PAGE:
In one instance, a guard named in the complaint as Faith Altamirano told her to wear a tampon to “absorb the leaking fluids,” the complaint notes, and on a separate occasion that same employee accused her of faking her symptoms and ordered her to “stop.”
On December 22, unable to walk, Rhodes said she was dragged along the floor to a holding cell and told that if she didn’t stop pounding on the door in a desperate attempt to access care she would be physically restrained. That night, the complaint reads, Altamirano entered the holding cell and instructed Rhodes to pull down her pants and underwear and spread her legs. Altamirano then allegedly concluded that she did not see anything coming out of Rhodes’ vagina.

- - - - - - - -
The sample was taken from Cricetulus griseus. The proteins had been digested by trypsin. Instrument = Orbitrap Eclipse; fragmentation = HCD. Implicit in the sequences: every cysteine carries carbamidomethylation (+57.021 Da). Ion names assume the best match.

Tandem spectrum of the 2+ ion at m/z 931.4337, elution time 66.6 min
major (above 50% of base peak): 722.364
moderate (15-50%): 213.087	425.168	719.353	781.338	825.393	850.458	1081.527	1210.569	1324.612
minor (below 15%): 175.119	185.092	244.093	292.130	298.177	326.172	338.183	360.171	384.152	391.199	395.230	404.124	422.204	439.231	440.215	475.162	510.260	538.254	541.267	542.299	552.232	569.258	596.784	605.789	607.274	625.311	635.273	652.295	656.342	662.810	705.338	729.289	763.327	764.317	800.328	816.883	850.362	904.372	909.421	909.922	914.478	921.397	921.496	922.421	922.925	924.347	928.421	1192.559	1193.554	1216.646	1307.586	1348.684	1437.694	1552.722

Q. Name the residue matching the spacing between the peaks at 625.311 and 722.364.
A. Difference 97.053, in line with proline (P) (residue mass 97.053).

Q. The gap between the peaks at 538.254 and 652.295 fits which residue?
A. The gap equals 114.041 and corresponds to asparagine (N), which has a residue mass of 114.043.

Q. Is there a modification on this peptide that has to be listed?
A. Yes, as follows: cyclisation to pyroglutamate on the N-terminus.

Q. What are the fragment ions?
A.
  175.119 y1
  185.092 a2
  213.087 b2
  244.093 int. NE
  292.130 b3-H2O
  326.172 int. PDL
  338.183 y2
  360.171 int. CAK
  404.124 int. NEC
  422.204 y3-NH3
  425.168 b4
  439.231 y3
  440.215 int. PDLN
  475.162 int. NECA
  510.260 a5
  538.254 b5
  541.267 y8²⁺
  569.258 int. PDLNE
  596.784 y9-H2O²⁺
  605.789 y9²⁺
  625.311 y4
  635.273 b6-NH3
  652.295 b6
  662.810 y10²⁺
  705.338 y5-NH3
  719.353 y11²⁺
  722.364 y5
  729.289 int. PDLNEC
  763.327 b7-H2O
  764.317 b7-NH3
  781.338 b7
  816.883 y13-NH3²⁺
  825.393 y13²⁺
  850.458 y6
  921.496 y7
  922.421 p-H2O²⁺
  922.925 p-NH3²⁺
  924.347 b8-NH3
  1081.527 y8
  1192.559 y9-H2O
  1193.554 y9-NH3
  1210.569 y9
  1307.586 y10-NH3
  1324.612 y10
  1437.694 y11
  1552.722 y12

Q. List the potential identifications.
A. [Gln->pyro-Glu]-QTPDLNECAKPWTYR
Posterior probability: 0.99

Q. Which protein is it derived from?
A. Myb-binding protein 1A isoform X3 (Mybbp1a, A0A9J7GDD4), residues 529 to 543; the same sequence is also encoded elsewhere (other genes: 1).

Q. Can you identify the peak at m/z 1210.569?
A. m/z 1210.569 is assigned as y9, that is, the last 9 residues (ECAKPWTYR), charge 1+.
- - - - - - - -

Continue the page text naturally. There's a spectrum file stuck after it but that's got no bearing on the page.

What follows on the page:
At dawn on December 23, 2014, Rhodes was shackled at the wrists, ankles, and around her abdomen, and driven 243 miles to the Women’s Eastern Reception, Diagnostic and Correctional Center (WERDCC), according to the ACLU. From there, she was transported another 30 miles to the Audrain Medical Center in Mexico, Missouri.
In total, the journey took over nine hours, the complaint states. Rhodes reported that she was shackled throughout the ordeal and received no medical care despite continued pain and vaginal discharge that, according to the complaint, had “become green in color.” By the time she was admitted for preterm labor, she said,her pants were soaked in fluid, her cervix was dilated two centimeters, and there were fetal parts in her vagina, including a foot.